Investors sold shares of companies most tied to economic growth, sending the Morgan Stanley Cyclical Index down 1.4 percent and the Dow Jones Transportation Index 1.3 percent lower. Intel Corp. declined 1.9 percent to $21.05 and General Electric Co. retreated 1.5 percent to $23.
The KBW Bank Index slumped 2 percent as all 24 of its members declined. Bank of America lost 2.8 percent to $11.81. Morgan Stanley fell 2.7 percent to $21.11. JPMorgan Chase & Co. slipped 2.4 percent to $46.85.
Oil and metals led the S&P GSCI index of 24 commodities to a 2 percent drop, the largest decline since November. Crude registered its biggest drop of the year, falling 2.8 percent to $94.45 a barrel, after a government report showed that U.S. oil stockpiles climbed to the highest level in more than 22 years. Gold futures sank 1.4 percent, to the lowest since June and on the brink of a bear market.
Energy companies declined 1.6 percent as a group. Exxon Mobil Corp. slumped 0.7 percent to $89.93 and Chevron Corp. tumbled 1 percent to $117.78.
Phillips 66, the largest U.S. independent refiner by revenue since its spinoff from ConocoPhillips last year, dropped 6.6 percent to $62.46. Tesoro Corp., the independent petroleum refiner based in San Antonio, slid 5 percent to $52.26 and Marathon Petroleum Corp. declined 4.8 to $81.39.
Refiners in the S&P 500 have tumbled more than 10 percent as a group this week, their worst slump since 2011, after the Environmental Protection Agency proposed rules aimed at cutting the sulfur in gasoline. The EPA said its standards will prevent as many as 2,400 premature deaths annually by 2030. The rules will require an additional $10 billion in infrastructure investment and $2.4 billion in annual operating costs, according to the American Fuel & Petrochemical Manufacturers trade group.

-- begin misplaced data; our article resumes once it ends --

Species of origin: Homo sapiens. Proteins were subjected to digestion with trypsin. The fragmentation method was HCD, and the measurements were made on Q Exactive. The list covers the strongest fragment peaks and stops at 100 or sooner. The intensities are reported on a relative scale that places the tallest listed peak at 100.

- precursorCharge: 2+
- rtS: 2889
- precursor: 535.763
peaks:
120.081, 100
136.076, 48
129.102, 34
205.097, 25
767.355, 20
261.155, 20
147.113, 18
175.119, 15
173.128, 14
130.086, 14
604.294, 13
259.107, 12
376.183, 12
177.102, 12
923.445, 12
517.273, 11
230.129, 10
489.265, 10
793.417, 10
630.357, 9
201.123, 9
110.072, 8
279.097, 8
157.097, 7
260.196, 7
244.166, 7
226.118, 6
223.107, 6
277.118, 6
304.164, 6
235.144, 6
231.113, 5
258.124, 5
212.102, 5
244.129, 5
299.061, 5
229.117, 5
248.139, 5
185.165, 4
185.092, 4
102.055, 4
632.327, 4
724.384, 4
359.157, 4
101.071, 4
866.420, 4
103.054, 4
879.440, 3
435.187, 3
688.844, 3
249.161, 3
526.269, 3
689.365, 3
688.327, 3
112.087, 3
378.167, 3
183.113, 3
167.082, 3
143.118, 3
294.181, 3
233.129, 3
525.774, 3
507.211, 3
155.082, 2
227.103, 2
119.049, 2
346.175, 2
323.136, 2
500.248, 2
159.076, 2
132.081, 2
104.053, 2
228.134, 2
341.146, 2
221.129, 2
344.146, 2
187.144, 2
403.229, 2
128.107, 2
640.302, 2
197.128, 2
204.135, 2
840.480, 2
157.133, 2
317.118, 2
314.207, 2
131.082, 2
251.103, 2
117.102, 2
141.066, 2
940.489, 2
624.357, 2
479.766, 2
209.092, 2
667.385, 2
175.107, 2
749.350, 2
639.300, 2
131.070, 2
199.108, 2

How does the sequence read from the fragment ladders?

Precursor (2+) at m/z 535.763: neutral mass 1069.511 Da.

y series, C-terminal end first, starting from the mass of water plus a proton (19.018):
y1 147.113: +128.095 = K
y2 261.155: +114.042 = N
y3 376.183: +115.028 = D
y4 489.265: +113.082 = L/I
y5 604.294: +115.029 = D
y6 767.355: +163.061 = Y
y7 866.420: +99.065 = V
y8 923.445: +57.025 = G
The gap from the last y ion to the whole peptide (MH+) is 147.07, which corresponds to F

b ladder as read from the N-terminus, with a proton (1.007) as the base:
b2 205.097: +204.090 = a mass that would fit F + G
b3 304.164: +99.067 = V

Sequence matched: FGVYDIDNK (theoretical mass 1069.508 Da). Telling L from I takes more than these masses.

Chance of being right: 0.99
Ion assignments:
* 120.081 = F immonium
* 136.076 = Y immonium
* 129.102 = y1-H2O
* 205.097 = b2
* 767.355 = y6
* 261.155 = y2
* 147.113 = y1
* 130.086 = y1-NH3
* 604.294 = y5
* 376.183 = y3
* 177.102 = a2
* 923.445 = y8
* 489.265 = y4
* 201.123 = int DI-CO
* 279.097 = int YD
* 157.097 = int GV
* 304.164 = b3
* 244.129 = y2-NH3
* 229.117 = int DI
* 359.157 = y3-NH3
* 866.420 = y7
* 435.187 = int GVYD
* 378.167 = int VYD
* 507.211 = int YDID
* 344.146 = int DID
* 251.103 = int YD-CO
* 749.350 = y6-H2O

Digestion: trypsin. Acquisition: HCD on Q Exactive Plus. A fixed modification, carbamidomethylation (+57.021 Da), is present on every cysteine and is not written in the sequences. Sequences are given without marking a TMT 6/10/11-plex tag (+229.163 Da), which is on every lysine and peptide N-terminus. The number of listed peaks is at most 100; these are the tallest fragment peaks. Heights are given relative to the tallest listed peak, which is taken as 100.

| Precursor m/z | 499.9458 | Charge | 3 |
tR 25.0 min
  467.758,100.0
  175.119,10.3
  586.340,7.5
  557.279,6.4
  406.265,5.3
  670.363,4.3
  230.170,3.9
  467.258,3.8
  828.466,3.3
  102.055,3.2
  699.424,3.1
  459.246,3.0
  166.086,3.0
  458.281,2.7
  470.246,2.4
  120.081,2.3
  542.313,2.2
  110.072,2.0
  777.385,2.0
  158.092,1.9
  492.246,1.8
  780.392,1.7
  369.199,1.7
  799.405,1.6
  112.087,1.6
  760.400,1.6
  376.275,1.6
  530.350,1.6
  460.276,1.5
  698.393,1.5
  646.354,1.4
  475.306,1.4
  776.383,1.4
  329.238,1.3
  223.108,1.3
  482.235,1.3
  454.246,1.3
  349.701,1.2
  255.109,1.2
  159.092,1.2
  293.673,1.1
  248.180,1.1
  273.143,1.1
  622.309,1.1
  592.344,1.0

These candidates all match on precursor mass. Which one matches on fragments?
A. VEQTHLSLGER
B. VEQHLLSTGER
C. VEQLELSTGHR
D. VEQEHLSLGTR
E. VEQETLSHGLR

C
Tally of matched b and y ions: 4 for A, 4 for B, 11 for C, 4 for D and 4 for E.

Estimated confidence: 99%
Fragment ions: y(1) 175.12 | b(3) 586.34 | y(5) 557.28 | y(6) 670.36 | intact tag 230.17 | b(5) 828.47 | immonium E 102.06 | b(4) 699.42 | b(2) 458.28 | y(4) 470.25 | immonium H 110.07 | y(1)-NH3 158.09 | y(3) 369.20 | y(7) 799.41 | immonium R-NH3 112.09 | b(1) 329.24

All of the 11 stocks in the S&P Supercomposite Homebuilding Index retreated. The ADP payroll report showed no jobs growth in the construction industry in March. The index has fallen 9.8 percent since reaching a five-year high on March 20. KB Home, the best-performing stock among U.S. homebuilders this year, fell 5.5 percent to $20.02 today. PulteGroup slipped 4.3 percent to $19.01.
The Bloomberg U.S. Airlines Index capped its biggest three-day decline since October 2011, falling an additional 2.1 percent today. Nine of the 10 companies in the index slid, as Delta Air Lines Inc. dropped 2.5 percent and United Continental Holdings Inc. erased 2.5 percent to $28.66.
ConAgra Foods Inc., the Omaha, Nebraska-based packaged-foods manufacturer, slipped 1.9 percent to $34.85 after it reported third-quarter earnings that missed analysts’ estimates. Operating profit from consumer foods fell to $284.4 million from $331.3 million for the same period a year ago.
Global Payments Inc. lost 9.2 percent to $44.52. The bank-card processor said revenue was $578.7 million in the three months that ended in February, compared with the average analyst estimate of $581 million.
Zynga, which makes games for Facebook Inc.’s social network, rose 15 percent to $3.53. The company said the two new real-money games, called “ZyngaPlusPoker” and “ZyngaPlusCasino,” will be available to players in the U.K. from today. Facebook added 3.3 percent to $26.25.